Researchers at The University of Manchester and Shandong University in China have developed a nanoscale transistor that will be one step closer to enabling the creation of flexible televisions, phones, and tablets as well as ‘truly wearable’ smart tech.
The international team has created an ultrafast, nanoscale transistor – called a thin film transistor (TFT) – composed of an oxide semiconductor. The TFT is the first oxide-semiconductor based transistor that can operate at a benchmark speed of 1 GHz. This could make the next generation electronic devices even brighter, faster, and more flexible than earlier ones.
A TFT is a type of transistor typically used in an LCD. These can be found in most advanced devices with LCD screens such as smartphones, high-definition televisions, and tablets.
How do they function? The LCD features a TFT behind each and every pixel and they serve as separate switches that allow the pixels to alter state rapidly, making them switch on and off a lot more quickly.
But a majority of existing TFTs are silicon-based which are opaque, rigid, and expensive compared to the oxide semiconductor series of transistors which the collaborative team is developing. While oxide TFTs will enhance the picture on LCD displays, it is their flexibility that is even more remarkable.
Aimin Song, Professor of Nanoelectronics in the School of Electrical & Electronic Engineering, The University of Manchester, states: “TVs can already be made extremely thin and bright. Our work may help make TV more mechanically flexible and even cheaper to produce.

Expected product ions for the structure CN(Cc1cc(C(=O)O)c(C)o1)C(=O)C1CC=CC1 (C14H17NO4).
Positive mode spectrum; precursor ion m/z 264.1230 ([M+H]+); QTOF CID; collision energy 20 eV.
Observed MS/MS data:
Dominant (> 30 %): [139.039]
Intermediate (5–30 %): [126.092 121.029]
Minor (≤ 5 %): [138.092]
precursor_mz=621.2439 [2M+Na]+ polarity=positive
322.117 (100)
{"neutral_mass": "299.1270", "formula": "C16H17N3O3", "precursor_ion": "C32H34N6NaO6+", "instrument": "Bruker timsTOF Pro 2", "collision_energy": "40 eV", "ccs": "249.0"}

“But, perhaps even more importantly, our GHz transistors may enable medium or even high performance flexible electronic circuits, such as truly wearable electronics.
"Wearable electronics requires flexibility and in many cases transparency, too. This would be the perfect application for our research.
“Plus, there is a trend in developing smart homes, smart hospitals and smart cities – in all of which oxide semiconductor TFTs will play a key role.”
Oxide-based technology has seen fast development when compared to its silicon equivalent which is progressively close to some major limitations. Prof Song says there has been rapid progress in oxide-semiconductors in the past few years and widespread efforts have been made so as to boost the speed of oxide-semiconductor-based TFTs.
So much so selected oxide-based technology has already begun substituting amorphous silicon in certain gadgets. Prof Song thinks these recent developments have drawn commercialization a lot closer.
He added: “To commercialize oxide-based electronics there is still a range of research and development that has to be carried out on materials, lithography, device design, testing, and last but not the least, large-area manufacturing. It took many decades for silicon technology to get this far, and oxides are progressing at a much faster pace.
“Making a high-performance device, like our GHz IGZO transistor, is challenging because not only do materials need to be optimized, a range of issues regarding device design, fabrication and tests also have to be investigated. In 2015, we were able to demonstrate the fastest flexible diodes using oxide semiconductors, reaching 6.3 GHz, and it is still the world record to date. So we’re confident in oxide-semiconductor based technologies.”
Reference: The paper ‘Amorphous-InGaZnO Thin-Film Transistors Operating Beyond 1 GHz Achieved by Optimizing the Channel and Gate Dimensions’ has been published in IEEE Xplore 10.1109/TED.2018.2807621
Advanced materials - Research beacons at The University of Manchester